For the past year we have split Metasploit development into two branches: a 4.x stable branch that underpins Metasploit Pro and open-source projects like Kali Linux, ParrotSec Linux, and Rapid7’s own open-source Metasploit Framework installer; and an unstable branch where core development is done. If you have checked out Metasploit from Github over the past year, you have probably used the latter, whose default prompt was
Before, a feature might sit in in a pull request for months and still cause bugs we couldn’t see before shipping straight to Kali Linux or another distribution. With an unstable branch for Metasploit development, the team was able to iterate on features more quickly and thoroughly, making it easier to get real feedback on them before graduating them to a Metasploit stable release. Some features even got merged into the 4.x branch early because they were deemed stable before Metasploit 5.0 shipped. Other features took longer to stabilize and are represented in the final Metasploit 5.0 release.
The takeaway is that Metasploit now has a more mature development process that we hope to continue leveraging in the future to enable even bigger improvements to the code base.
Get it (and improve it)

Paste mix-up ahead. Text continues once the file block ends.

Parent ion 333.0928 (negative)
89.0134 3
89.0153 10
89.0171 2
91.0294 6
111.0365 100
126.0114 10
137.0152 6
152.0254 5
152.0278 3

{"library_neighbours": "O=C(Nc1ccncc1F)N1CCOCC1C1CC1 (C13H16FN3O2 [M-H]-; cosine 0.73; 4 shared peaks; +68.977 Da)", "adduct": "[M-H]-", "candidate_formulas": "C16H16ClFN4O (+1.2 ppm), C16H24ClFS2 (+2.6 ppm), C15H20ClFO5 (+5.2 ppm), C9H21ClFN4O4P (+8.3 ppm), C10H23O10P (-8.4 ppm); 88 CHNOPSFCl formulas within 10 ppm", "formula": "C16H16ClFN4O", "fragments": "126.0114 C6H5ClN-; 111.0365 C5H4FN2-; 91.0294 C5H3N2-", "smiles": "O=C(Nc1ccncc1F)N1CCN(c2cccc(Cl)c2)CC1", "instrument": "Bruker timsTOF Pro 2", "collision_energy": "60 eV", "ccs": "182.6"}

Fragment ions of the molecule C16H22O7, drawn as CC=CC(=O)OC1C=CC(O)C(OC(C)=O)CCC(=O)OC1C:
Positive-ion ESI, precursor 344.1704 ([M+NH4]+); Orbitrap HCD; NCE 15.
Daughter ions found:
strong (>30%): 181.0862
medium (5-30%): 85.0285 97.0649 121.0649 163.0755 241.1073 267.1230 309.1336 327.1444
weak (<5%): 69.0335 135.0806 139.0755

As of today, you can get MSF 5 by checking out the 5.0.0 tag in the Metasploit Github project. We’re in the process of reaching out to third-party software developers to let them know that Metasploit 5 is stable and ready to ship; for information on when MSF 5 will be packaged and integrated into your favorite distribution, keep an eye on threads like this one. As always, if you find a bug, you can report it to us on Github. Friendly reminder: Your issue is a lot more likely to get attention from us and the rest of the community if you include all the information we ask for in the issue form.
Contributions from the open source community are the soul of Metasploit. Want to join the many hackers, researchers, bug hunters, and docs writers who have helped make Metasploit awesome over the years? Start here. Not into Ruby development? Help us add to our Python or Go module counts.
A beginning set of release notes for Metasploit 5.0 is here. We'll be adding to these over the next few months. As always, community PRs are welcome! Need a primer on Framework architecture and usage? Take a look at our wiki here, and feel free to reach out to the broader community on Slack. There are also myriad public and user-generated resources on Metasploit tips, tricks, and content, so if you can’t find something you want in our wiki, ask Google or the community what they recommend.
See all the ways to stay informed and get involved at https://metasploit.com.